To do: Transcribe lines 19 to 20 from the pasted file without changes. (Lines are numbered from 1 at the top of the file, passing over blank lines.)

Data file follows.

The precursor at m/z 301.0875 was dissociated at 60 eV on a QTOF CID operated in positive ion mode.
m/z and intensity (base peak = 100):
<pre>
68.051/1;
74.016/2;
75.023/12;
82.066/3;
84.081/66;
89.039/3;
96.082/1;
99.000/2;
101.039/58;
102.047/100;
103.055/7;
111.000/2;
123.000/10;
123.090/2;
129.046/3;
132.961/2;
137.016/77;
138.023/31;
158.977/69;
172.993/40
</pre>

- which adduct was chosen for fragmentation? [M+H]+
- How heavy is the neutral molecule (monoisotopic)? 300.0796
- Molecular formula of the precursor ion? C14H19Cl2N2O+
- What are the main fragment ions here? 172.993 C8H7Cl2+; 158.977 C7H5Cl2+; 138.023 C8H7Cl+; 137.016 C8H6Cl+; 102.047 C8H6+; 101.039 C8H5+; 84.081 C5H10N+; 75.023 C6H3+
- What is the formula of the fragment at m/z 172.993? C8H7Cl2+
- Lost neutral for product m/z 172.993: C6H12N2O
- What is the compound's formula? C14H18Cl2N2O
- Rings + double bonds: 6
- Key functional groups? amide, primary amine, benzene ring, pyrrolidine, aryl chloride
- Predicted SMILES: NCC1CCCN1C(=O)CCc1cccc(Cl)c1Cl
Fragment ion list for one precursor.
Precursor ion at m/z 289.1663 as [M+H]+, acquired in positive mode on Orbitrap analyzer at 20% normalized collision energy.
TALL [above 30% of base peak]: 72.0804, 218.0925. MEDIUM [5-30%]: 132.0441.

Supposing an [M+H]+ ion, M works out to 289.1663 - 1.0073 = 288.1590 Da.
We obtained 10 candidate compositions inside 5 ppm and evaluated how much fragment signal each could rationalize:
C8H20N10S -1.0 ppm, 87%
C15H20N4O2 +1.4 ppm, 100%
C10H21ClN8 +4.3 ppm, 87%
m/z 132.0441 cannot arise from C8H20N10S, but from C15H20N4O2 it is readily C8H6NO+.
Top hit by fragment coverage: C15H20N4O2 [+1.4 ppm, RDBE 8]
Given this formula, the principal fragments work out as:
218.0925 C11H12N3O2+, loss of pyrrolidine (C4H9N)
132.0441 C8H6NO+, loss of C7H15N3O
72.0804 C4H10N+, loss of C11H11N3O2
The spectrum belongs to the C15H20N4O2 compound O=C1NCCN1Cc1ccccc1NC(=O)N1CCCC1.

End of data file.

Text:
132.961/2;
137.016/77;